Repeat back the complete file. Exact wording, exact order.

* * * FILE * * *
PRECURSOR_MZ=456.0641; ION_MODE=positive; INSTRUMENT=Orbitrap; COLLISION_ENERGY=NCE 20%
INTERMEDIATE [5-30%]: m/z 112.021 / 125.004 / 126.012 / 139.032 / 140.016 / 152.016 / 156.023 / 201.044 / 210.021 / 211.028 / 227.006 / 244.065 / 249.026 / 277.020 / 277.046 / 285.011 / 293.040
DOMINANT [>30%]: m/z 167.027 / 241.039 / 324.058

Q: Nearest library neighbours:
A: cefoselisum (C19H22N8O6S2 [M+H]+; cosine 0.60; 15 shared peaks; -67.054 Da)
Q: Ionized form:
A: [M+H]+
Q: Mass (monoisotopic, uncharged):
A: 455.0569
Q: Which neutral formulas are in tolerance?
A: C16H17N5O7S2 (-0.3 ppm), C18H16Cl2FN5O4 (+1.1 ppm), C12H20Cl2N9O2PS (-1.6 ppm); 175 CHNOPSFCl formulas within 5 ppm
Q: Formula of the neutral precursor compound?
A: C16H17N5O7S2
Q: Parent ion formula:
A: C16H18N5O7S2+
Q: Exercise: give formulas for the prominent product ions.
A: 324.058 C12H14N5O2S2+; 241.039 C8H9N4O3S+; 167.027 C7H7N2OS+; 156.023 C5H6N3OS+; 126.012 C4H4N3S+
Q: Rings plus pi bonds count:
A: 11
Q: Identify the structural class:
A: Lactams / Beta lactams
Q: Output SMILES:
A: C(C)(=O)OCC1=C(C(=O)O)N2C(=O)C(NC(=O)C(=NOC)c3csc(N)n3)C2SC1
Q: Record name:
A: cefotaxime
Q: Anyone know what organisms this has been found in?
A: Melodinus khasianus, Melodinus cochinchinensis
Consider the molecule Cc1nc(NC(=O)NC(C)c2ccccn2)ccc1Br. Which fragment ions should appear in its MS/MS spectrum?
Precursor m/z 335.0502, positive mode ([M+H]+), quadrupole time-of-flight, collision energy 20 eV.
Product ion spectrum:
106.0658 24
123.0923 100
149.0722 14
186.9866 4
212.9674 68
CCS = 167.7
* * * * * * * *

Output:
PRECURSOR_MZ=456.0641; ION_MODE=positive; INSTRUMENT=Orbitrap; COLLISION_ENERGY=NCE 20%
INTERMEDIATE [5-30%]: m/z 112.021 / 125.004 / 126.012 / 139.032 / 140.016 / 152.016 / 156.023 / 201.044 / 210.021 / 211.028 / 227.006 / 244.065 / 249.026 / 277.020 / 277.046 / 285.011 / 293.040
DOMINANT [>30%]: m/z 167.027 / 241.039 / 324.058

Q: Nearest library neighbours:
A: cefoselisum (C19H22N8O6S2 [M+H]+; cosine 0.60; 15 shared peaks; -67.054 Da)
Q: Ionized form:
A: [M+H]+
Q: Mass (monoisotopic, uncharged):
A: 455.0569
Q: Which neutral formulas are in tolerance?
A: C16H17N5O7S2 (-0.3 ppm), C18H16Cl2FN5O4 (+1.1 ppm), C12H20Cl2N9O2PS (-1.6 ppm); 175 CHNOPSFCl formulas within 5 ppm
Q: Formula of the neutral precursor compound?
A: C16H17N5O7S2
Q: Parent ion formula:
A: C16H18N5O7S2+
Q: Exercise: give formulas for the prominent product ions.
A: 324.058 C12H14N5O2S2+; 241.039 C8H9N4O3S+; 167.027 C7H7N2OS+; 156.023 C5H6N3OS+; 126.012 C4H4N3S+
Q: Rings plus pi bonds count:
A: 11
Q: Identify the structural class:
A: Lactams / Beta lactams
Q: Output SMILES:
A: C(C)(=O)OCC1=C(C(=O)O)N2C(=O)C(NC(=O)C(=NOC)c3csc(N)n3)C2SC1
Q: Record name:
A: cefotaxime
Q: Anyone know what organisms this has been found in?
A: Melodinus khasianus, Melodinus cochinchinensis
Consider the molecule Cc1nc(NC(=O)NC(C)c2ccccn2)ccc1Br. Which fragment ions should appear in its MS/MS spectrum?
Precursor m/z 335.0502, positive mode ([M+H]+), quadrupole time-of-flight, collision energy 20 eV.
Product ion spectrum:
106.0658 24
123.0923 100
149.0722 14
186.9866 4
212.9674 68
CCS = 167.7